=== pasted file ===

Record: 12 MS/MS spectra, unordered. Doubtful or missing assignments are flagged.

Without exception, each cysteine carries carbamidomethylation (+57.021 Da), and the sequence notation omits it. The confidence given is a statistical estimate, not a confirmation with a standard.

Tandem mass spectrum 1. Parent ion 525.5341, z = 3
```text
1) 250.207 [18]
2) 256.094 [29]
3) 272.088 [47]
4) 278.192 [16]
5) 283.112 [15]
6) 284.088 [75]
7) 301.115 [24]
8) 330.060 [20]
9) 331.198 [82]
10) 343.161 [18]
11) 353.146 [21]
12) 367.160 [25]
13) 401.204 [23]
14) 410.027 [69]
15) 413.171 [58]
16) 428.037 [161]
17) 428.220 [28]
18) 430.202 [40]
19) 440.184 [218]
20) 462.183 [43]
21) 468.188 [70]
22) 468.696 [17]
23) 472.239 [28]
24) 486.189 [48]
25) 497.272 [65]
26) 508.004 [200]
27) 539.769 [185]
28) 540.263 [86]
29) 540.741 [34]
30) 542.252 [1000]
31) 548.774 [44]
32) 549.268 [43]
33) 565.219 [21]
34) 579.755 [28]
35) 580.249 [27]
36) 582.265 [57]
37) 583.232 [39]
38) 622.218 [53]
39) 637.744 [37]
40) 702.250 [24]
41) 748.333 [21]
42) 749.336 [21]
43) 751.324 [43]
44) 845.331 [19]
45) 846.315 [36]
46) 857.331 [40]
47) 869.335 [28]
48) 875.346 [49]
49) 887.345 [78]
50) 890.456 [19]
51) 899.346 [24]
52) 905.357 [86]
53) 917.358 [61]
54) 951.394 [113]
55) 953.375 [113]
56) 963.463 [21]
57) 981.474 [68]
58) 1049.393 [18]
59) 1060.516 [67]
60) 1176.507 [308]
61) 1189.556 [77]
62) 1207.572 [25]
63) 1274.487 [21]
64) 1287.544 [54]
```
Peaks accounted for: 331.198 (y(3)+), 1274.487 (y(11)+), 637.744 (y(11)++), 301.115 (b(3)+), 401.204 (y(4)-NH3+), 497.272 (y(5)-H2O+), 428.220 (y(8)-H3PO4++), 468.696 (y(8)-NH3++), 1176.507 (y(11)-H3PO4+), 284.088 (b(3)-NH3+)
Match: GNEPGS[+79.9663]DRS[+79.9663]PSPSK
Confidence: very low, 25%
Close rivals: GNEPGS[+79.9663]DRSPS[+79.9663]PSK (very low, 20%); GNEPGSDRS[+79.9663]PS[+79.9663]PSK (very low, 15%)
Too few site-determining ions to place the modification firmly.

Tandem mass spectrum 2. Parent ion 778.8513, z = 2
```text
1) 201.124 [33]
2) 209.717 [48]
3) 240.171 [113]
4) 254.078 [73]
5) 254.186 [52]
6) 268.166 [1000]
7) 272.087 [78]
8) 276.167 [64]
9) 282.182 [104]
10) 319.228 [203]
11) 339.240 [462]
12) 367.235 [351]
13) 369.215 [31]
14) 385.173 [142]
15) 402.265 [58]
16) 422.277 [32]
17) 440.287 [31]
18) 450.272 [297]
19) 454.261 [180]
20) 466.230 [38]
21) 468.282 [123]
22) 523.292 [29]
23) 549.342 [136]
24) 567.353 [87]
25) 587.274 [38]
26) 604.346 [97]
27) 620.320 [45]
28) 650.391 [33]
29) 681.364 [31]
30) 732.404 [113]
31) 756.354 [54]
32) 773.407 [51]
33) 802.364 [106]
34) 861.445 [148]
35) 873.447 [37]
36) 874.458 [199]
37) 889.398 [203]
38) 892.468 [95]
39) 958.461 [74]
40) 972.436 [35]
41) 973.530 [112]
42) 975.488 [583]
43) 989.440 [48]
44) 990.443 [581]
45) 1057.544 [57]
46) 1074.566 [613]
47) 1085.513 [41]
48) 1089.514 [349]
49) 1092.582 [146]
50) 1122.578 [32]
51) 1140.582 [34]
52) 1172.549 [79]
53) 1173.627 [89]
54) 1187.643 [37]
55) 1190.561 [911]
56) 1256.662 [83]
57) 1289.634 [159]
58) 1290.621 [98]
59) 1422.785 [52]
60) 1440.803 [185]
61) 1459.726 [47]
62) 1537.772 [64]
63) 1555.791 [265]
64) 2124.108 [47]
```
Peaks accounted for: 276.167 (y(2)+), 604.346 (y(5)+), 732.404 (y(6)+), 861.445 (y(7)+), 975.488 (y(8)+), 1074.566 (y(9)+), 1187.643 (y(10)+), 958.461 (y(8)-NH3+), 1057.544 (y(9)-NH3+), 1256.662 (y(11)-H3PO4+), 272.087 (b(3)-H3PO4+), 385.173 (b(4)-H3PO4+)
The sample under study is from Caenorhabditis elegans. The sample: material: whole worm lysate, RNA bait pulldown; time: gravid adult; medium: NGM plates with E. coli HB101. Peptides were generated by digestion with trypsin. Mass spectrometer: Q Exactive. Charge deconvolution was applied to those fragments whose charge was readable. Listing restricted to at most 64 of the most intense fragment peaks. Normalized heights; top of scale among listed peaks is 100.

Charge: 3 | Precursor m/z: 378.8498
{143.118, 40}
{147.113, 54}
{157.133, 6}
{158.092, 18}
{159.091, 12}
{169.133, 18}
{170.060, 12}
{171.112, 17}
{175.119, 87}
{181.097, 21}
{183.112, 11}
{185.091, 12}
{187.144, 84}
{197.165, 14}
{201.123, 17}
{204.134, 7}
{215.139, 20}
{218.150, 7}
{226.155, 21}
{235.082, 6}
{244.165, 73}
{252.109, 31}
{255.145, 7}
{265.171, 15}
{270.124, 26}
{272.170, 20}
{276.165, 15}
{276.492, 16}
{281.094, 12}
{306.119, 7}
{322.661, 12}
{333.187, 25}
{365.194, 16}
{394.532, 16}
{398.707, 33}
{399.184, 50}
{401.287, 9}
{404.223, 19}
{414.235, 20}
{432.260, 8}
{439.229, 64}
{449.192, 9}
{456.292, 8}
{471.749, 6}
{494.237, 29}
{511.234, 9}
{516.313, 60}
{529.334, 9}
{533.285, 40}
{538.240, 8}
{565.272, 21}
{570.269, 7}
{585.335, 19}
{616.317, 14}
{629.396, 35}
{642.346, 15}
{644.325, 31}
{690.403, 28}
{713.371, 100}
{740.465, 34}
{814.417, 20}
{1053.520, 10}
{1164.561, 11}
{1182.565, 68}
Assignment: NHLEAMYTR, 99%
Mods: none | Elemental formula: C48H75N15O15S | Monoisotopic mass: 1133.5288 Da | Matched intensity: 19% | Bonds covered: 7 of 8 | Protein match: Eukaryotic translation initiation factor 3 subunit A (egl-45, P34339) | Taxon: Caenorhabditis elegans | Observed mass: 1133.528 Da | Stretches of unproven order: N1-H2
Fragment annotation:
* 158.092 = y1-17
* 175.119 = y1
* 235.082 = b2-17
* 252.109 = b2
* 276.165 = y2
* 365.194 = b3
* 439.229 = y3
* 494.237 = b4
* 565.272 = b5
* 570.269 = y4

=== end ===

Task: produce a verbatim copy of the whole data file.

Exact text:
Record: 12 MS/MS spectra, unordered. Doubtful or missing assignments are flagged.

Without exception, each cysteine carries carbamidomethylation (+57.021 Da), and the sequence notation omits it. The confidence given is a statistical estimate, not a confirmation with a standard.

Tandem mass spectrum 1. Parent ion 525.5341, z = 3
```text
1) 250.207 [18]
2) 256.094 [29]
3) 272.088 [47]
4) 278.192 [16]
5) 283.112 [15]
6) 284.088 [75]
7) 301.115 [24]
8) 330.060 [20]
9) 331.198 [82]
10) 343.161 [18]
11) 353.146 [21]
12) 367.160 [25]
13) 401.204 [23]
14) 410.027 [69]
15) 413.171 [58]
16) 428.037 [161]
17) 428.220 [28]
18) 430.202 [40]
19) 440.184 [218]
20) 462.183 [43]
21) 468.188 [70]
22) 468.696 [17]
23) 472.239 [28]
24) 486.189 [48]
25) 497.272 [65]
26) 508.004 [200]
27) 539.769 [185]
28) 540.263 [86]
29) 540.741 [34]
30) 542.252 [1000]
31) 548.774 [44]
32) 549.268 [43]
33) 565.219 [21]
34) 579.755 [28]
35) 580.249 [27]
36) 582.265 [57]
37) 583.232 [39]
38) 622.218 [53]
39) 637.744 [37]
40) 702.250 [24]
41) 748.333 [21]
42) 749.336 [21]
43) 751.324 [43]
44) 845.331 [19]
45) 846.315 [36]
46) 857.331 [40]
47) 869.335 [28]
48) 875.346 [49]
49) 887.345 [78]
50) 890.456 [19]
51) 899.346 [24]
52) 905.357 [86]
53) 917.358 [61]
54) 951.394 [113]
55) 953.375 [113]
56) 963.463 [21]
57) 981.474 [68]
58) 1049.393 [18]
59) 1060.516 [67]
60) 1176.507 [308]
61) 1189.556 [77]
62) 1207.572 [25]
63) 1274.487 [21]
64) 1287.544 [54]
```
Peaks accounted for: 331.198 (y(3)+), 1274.487 (y(11)+), 637.744 (y(11)++), 301.115 (b(3)+), 401.204 (y(4)-NH3+), 497.272 (y(5)-H2O+), 428.220 (y(8)-H3PO4++), 468.696 (y(8)-NH3++), 1176.507 (y(11)-H3PO4+), 284.088 (b(3)-NH3+)
Match: GNEPGS[+79.9663]DRS[+79.9663]PSPSK
Confidence: very low, 25%
Close rivals: GNEPGS[+79.9663]DRSPS[+79.9663]PSK (very low, 20%); GNEPGSDRS[+79.9663]PS[+79.9663]PSK (very low, 15%)
Too few site-determining ions to place the modification firmly.

Tandem mass spectrum 2. Parent ion 778.8513, z = 2
```text
1) 201.124 [33]
2) 209.717 [48]
3) 240.171 [113]
4) 254.078 [73]
5) 254.186 [52]
6) 268.166 [1000]
7) 272.087 [78]
8) 276.167 [64]
9) 282.182 [104]
10) 319.228 [203]
11) 339.240 [462]
12) 367.235 [351]
13) 369.215 [31]
14) 385.173 [142]
15) 402.265 [58]
16) 422.277 [32]
17) 440.287 [31]
18) 450.272 [297]
19) 454.261 [180]
20) 466.230 [38]
21) 468.282 [123]
22) 523.292 [29]
23) 549.342 [136]
24) 567.353 [87]
25) 587.274 [38]
26) 604.346 [97]
27) 620.320 [45]
28) 650.391 [33]
29) 681.364 [31]
30) 732.404 [113]
31) 756.354 [54]
32) 773.407 [51]
33) 802.364 [106]
34) 861.445 [148]
35) 873.447 [37]
36) 874.458 [199]
37) 889.398 [203]
38) 892.468 [95]
39) 958.461 [74]
40) 972.436 [35]
41) 973.530 [112]
42) 975.488 [583]
43) 989.440 [48]
44) 990.443 [581]
45) 1057.544 [57]
46) 1074.566 [613]
47) 1085.513 [41]
48) 1089.514 [349]
49) 1092.582 [146]
50) 1122.578 [32]
51) 1140.582 [34]
52) 1172.549 [79]
53) 1173.627 [89]
54) 1187.643 [37]
55) 1190.561 [911]
56) 1256.662 [83]
57) 1289.634 [159]
58) 1290.621 [98]
59) 1422.785 [52]
60) 1440.803 [185]
61) 1459.726 [47]
62) 1537.772 [64]
63) 1555.791 [265]
64) 2124.108 [47]
```
Peaks accounted for: 276.167 (y(2)+), 604.346 (y(5)+), 732.404 (y(6)+), 861.445 (y(7)+), 975.488 (y(8)+), 1074.566 (y(9)+), 1187.643 (y(10)+), 958.461 (y(8)-NH3+), 1057.544 (y(9)-NH3+), 1256.662 (y(11)-H3PO4+), 272.087 (b(3)-H3PO4+), 385.173 (b(4)-H3PO4+)
The sample under study is from Caenorhabditis elegans. The sample: material: whole worm lysate, RNA bait pulldown; time: gravid adult; medium: NGM plates with E. coli HB101. Peptides were generated by digestion with trypsin. Mass spectrometer: Q Exactive. Charge deconvolution was applied to those fragments whose charge was readable. Listing restricted to at most 64 of the most intense fragment peaks. Normalized heights; top of scale among listed peaks is 100.

Charge: 3 | Precursor m/z: 378.8498
{143.118, 40}
{147.113, 54}
{157.133, 6}
{158.092, 18}
{159.091, 12}
{169.133, 18}
{170.060, 12}
{171.112, 17}
{175.119, 87}
{181.097, 21}
{183.112, 11}
{185.091, 12}
{187.144, 84}
{197.165, 14}
{201.123, 17}
{204.134, 7}
{215.139, 20}
{218.150, 7}
{226.155, 21}
{235.082, 6}
{244.165, 73}
{252.109, 31}
{255.145, 7}
{265.171, 15}
{270.124, 26}
{272.170, 20}
{276.165, 15}
{276.492, 16}
{281.094, 12}
{306.119, 7}
{322.661, 12}
{333.187, 25}
{365.194, 16}
{394.532, 16}
{398.707, 33}
{399.184, 50}
{401.287, 9}
{404.223, 19}
{414.235, 20}
{432.260, 8}
{439.229, 64}
{449.192, 9}
{456.292, 8}
{471.749, 6}
{494.237, 29}
{511.234, 9}
{516.313, 60}
{529.334, 9}
{533.285, 40}
{538.240, 8}
{565.272, 21}
{570.269, 7}
{585.335, 19}
{616.317, 14}
{629.396, 35}
{642.346, 15}
{644.325, 31}
{690.403, 28}
{713.371, 100}
{740.465, 34}
{814.417, 20}
{1053.520, 10}
{1164.561, 11}
{1182.565, 68}
Assignment: NHLEAMYTR, 99%
Mods: none | Elemental formula: C48H75N15O15S | Monoisotopic mass: 1133.5288 Da | Matched intensity: 19% | Bonds covered: 7 of 8 | Protein match: Eukaryotic translation initiation factor 3 subunit A (egl-45, P34339) | Taxon: Caenorhabditis elegans | Observed mass: 1133.528 Da | Stretches of unproven order: N1-H2
Fragment annotation:
* 158.092 = y1-17
* 175.119 = y1
* 235.082 = b2-17
* 252.109 = b2
* 276.165 = y2
* 365.194 = b3
* 439.229 = y3
* 494.237 = b4
* 565.272 = b5
* 570.269 = y4